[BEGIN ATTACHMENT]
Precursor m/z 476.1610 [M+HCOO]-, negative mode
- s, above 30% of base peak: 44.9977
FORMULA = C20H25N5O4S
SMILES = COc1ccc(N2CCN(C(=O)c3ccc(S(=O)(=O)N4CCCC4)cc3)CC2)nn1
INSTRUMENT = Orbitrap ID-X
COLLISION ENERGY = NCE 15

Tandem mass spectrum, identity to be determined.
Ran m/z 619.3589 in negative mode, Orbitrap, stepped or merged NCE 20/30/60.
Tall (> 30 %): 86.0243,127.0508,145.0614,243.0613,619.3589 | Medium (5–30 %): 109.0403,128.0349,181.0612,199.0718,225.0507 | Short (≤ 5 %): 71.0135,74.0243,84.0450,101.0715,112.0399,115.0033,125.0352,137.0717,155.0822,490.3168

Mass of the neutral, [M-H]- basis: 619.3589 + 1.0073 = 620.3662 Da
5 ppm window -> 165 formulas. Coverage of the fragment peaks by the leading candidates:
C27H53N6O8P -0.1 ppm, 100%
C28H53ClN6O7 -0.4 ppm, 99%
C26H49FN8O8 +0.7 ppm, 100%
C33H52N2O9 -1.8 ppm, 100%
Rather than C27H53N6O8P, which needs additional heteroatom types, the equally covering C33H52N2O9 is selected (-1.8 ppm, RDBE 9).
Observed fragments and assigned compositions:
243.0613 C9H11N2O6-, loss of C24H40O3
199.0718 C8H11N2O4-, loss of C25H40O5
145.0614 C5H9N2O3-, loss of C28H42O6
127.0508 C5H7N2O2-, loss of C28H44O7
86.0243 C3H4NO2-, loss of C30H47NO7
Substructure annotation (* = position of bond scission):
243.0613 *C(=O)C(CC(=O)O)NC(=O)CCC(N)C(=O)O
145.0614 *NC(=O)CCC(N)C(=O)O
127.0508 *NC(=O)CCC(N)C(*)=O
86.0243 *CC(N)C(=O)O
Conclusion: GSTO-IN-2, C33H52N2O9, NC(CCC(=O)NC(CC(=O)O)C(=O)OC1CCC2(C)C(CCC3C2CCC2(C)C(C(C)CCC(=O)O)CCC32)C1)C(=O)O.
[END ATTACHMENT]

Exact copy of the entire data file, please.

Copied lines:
Precursor m/z 476.1610 [M+HCOO]-, negative mode
- s, above 30% of base peak: 44.9977
FORMULA = C20H25N5O4S
SMILES = COc1ccc(N2CCN(C(=O)c3ccc(S(=O)(=O)N4CCCC4)cc3)CC2)nn1
INSTRUMENT = Orbitrap ID-X
COLLISION ENERGY = NCE 15

Tandem mass spectrum, identity to be determined.
Ran m/z 619.3589 in negative mode, Orbitrap, stepped or merged NCE 20/30/60.
Tall (> 30 %): 86.0243,127.0508,145.0614,243.0613,619.3589 | Medium (5–30 %): 109.0403,128.0349,181.0612,199.0718,225.0507 | Short (≤ 5 %): 71.0135,74.0243,84.0450,101.0715,112.0399,115.0033,125.0352,137.0717,155.0822,490.3168

Mass of the neutral, [M-H]- basis: 619.3589 + 1.0073 = 620.3662 Da
5 ppm window -> 165 formulas. Coverage of the fragment peaks by the leading candidates:
C27H53N6O8P -0.1 ppm, 100%
C28H53ClN6O7 -0.4 ppm, 99%
C26H49FN8O8 +0.7 ppm, 100%
C33H52N2O9 -1.8 ppm, 100%
Rather than C27H53N6O8P, which needs additional heteroatom types, the equally covering C33H52N2O9 is selected (-1.8 ppm, RDBE 9).
Observed fragments and assigned compositions:
243.0613 C9H11N2O6-, loss of C24H40O3
199.0718 C8H11N2O4-, loss of C25H40O5
145.0614 C5H9N2O3-, loss of C28H42O6
127.0508 C5H7N2O2-, loss of C28H44O7
86.0243 C3H4NO2-, loss of C30H47NO7
Substructure annotation (* = position of bond scission):
243.0613 *C(=O)C(CC(=O)O)NC(=O)CCC(N)C(=O)O
145.0614 *NC(=O)CCC(N)C(=O)O
127.0508 *NC(=O)CCC(N)C(*)=O
86.0243 *CC(N)C(=O)O
Conclusion: GSTO-IN-2, C33H52N2O9, NC(CCC(=O)NC(CC(=O)O)C(=O)OC1CCC2(C)C(CCC3C2CCC2(C)C(C(C)CCC(=O)O)CCC32)C1)C(=O)O.